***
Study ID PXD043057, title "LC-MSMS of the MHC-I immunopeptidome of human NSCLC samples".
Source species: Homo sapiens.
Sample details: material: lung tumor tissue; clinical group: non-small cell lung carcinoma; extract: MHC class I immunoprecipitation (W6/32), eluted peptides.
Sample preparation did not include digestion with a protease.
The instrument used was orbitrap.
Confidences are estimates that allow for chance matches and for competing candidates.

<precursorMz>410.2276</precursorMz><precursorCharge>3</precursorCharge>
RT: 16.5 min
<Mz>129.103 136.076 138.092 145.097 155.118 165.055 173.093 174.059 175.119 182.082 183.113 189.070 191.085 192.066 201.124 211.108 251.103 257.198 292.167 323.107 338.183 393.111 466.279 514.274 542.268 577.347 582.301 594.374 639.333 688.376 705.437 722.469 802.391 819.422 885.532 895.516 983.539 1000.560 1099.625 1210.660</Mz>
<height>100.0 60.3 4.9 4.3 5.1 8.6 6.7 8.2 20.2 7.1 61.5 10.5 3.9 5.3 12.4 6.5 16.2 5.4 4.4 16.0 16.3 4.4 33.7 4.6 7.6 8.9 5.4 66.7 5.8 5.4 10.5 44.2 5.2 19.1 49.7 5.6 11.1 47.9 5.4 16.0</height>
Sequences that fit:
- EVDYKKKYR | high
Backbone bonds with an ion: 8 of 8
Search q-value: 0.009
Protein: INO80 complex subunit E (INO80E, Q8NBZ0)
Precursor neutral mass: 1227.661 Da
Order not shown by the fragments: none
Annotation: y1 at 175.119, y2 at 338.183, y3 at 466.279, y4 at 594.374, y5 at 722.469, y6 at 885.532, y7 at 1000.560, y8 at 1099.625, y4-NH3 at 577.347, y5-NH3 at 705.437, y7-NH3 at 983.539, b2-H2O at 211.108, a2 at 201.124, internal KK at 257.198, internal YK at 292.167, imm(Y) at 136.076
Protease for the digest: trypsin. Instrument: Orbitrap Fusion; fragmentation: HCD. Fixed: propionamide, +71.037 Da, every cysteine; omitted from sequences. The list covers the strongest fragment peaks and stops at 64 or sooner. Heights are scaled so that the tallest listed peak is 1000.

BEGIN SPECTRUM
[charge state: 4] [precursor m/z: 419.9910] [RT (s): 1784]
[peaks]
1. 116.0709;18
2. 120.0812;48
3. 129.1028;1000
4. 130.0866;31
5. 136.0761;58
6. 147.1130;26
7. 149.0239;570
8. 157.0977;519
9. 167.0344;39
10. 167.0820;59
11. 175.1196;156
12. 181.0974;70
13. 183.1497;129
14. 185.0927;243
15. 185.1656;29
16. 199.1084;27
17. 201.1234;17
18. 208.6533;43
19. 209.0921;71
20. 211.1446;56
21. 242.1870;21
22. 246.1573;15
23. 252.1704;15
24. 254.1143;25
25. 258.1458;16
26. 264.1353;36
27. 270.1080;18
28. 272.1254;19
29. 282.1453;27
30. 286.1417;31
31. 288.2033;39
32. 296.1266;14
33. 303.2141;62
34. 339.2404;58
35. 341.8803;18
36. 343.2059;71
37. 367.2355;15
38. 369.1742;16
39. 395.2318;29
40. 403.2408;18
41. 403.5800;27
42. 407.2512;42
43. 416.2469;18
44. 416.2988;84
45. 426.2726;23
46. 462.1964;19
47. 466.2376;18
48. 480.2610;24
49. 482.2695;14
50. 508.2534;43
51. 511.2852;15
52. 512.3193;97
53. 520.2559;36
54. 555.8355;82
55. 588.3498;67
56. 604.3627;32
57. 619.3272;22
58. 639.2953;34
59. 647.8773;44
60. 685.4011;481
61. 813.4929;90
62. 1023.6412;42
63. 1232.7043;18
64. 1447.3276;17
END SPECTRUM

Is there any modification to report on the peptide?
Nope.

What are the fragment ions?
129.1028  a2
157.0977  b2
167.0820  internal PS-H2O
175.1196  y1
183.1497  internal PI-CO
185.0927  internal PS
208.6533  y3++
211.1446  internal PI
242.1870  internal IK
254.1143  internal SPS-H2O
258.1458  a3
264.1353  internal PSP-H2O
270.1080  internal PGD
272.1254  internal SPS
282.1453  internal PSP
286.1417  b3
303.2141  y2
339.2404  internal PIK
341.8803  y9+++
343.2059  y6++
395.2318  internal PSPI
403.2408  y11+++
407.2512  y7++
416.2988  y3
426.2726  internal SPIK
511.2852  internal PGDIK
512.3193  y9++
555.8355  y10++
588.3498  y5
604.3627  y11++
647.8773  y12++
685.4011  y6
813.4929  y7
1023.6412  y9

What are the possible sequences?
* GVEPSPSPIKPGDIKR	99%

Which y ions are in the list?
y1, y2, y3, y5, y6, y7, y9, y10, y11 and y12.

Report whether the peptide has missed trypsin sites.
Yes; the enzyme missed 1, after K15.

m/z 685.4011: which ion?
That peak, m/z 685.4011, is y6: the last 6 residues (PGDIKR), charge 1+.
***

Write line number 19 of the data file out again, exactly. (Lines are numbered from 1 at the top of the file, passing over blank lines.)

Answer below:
Protease for the digest: trypsin. Instrument: Orbitrap Fusion; fragmentation: HCD. Fixed: propionamide, +71.037 Da, every cysteine; omitted from sequences. The list covers the strongest fragment peaks and stops at 64 or sooner. Heights are scaled so that the tallest listed peak is 1000.